Air Quality: The air quality index shows that air quality in the U.S.
has improved 42% since 1980. The air quality index measures the amount
of ground-level ozone (smog), particulate matter (soot), acid rain, and
other toxic air pollutants that are present in the atmosphere. Between
1975 and 1993, sulpher dioxide levels decreased by 50.3%; carbon monoxide
levels decreased 60.5% and lead decreased 97.1%. In addition, nitrogen
oxide levels decreased by 32.7% from 1977 to 1993; ground-level ozone (smog)
decreased by 18.5% from 1979 to 1993, and particulate matter (soot) levels
declined by 23.6% from 1975 to 1991. Sources: Charles Oliver, "Greener,
Cleaner All The Time," Investors Business Daily, May 5, 1997; Sterling
Burnett, "Five Principles for a Better Environment," Brief Analysis
No. 262, National Center for Policy Analysis, April 22, 1998; "Index
of Leading Environmental Indicators," Pacific Research Institute for
Public Policy; and "Six Principle Pollutants - Carbon Monoxide,"
U.S. Environmental Protection Agency Office of Air and Radiation.
Automobile Emissions: Automobile pollutants have dropped dramatically
over the past three decades. Between 1968 and 1993, total highway vehicle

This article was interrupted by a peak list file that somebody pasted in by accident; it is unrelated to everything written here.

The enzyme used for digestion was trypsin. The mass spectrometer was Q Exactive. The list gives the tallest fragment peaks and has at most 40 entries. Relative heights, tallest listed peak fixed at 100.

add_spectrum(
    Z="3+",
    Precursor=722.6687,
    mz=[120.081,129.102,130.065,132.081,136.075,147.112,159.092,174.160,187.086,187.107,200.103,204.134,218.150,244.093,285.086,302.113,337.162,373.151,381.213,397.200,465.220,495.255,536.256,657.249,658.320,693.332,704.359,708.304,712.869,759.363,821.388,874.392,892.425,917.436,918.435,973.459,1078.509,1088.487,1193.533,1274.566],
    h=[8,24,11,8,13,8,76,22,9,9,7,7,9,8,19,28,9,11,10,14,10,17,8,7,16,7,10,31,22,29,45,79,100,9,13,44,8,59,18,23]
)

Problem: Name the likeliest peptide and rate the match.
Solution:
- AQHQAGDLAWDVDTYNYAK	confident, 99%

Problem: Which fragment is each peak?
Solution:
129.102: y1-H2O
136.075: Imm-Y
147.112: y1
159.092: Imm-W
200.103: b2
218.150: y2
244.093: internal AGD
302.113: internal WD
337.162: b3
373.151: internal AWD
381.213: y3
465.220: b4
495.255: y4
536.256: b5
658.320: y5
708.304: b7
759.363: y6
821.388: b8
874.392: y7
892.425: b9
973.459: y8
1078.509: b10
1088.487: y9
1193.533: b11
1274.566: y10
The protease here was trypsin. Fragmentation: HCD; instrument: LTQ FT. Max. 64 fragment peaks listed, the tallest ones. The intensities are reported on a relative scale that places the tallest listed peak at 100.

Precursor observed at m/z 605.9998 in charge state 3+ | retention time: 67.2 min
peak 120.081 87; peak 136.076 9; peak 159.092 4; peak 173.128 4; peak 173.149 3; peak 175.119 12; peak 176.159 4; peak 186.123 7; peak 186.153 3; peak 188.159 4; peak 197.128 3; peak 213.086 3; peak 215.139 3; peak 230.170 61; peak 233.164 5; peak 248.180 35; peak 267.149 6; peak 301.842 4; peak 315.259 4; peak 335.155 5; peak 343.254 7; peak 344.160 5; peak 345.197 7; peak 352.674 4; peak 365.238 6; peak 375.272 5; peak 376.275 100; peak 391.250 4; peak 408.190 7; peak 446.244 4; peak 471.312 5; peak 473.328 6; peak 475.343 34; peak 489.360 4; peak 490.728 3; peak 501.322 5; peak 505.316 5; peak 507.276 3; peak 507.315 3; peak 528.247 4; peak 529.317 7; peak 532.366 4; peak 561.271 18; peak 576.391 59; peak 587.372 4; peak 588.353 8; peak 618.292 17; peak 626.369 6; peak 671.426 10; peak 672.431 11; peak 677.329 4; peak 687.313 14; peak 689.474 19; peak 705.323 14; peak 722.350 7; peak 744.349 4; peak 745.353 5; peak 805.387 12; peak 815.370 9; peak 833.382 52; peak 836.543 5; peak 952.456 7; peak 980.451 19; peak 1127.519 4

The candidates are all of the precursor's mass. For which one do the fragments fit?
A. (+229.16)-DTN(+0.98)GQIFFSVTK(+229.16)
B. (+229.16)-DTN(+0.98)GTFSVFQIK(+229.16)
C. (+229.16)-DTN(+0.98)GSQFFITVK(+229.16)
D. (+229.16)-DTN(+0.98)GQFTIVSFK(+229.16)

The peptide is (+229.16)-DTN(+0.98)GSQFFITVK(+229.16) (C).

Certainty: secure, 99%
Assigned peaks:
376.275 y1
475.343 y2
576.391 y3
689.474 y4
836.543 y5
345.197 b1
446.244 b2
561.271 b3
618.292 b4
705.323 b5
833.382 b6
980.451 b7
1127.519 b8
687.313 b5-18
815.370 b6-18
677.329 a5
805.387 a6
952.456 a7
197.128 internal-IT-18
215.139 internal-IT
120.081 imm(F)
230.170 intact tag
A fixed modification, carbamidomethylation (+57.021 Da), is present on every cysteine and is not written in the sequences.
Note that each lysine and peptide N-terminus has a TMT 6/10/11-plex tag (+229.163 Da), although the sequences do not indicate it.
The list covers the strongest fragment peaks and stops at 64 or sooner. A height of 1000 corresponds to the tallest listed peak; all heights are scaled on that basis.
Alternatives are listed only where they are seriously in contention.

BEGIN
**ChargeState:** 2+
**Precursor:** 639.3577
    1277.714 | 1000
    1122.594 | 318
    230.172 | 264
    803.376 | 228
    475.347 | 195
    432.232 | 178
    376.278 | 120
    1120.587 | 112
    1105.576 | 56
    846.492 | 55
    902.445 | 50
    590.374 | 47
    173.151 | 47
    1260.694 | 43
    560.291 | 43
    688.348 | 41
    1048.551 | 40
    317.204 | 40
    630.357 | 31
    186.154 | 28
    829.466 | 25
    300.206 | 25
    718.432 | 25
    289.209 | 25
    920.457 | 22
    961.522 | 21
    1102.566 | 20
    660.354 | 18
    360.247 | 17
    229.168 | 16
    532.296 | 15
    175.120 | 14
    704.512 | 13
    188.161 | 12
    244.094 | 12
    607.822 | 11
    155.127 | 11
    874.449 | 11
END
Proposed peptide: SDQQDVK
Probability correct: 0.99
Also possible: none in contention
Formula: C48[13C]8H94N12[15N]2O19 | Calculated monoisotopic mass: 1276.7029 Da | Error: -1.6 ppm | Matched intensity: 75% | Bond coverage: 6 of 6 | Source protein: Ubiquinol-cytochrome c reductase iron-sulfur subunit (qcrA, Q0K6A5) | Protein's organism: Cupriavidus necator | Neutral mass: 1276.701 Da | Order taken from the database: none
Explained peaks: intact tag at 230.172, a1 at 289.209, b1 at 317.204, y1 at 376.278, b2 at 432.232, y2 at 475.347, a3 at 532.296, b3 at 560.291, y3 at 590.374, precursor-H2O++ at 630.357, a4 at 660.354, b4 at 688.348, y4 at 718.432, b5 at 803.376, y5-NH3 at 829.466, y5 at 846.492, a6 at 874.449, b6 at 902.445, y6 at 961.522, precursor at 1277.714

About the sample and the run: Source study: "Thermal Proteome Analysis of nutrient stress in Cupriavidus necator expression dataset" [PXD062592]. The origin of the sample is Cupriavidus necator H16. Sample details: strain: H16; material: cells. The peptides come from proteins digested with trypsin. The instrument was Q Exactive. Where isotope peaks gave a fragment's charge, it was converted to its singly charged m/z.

emissions of carbon monoxide dropped 96%, hydrocarbons by 96% and nitrogen
oxides by 76% - despite a doubling of vehicle miles traveled during that
period. Source: Ted Leonard, "Earth Day Recognition of The Automobile's
Progress," Pennsylvania AAA Federation, April 12, 1996.
Water Quality: Between 1975 and 1993, the amount of organic wastes
released into water fell by 46%; the release of toxic organics fell by
99%; and the release of toxic metals fell by 98%. Phosphorus, fecal coliform
and dissolved oxygen levels in rivers and streams exceeding local standards
declined between 1974 and 1990. 75% of America's streams and rivers, 82%
of its lakes and 87% of its estuaries were considered safe for swimming
in 1990. Source: Sterling Burnett, "Five Principles for a Better Environment,"
Brief Analysis No. 262, National Center for Policy Analysis, April 22,
1998; and "Index of Leading Environmental Indicators," Pacific
Research Institute for Public Policy.
Cleaner Technology: Market-driven technological improvements have enabled
industry to produce basic goods with much less waste and inefficiency.
Steel cans are 60% lighter than they were in 1955; aluminum cans weigh
only two-thirds as much as they did 10 years ago; glass bottles are 30%
lighter; plastic bottles are 30% lighter, and disposable diapers now use
50% less paper pulp. Source: "Make a Profit, Save the Earth,"
Editorial, Investor's Business Daily, April 22, 1998.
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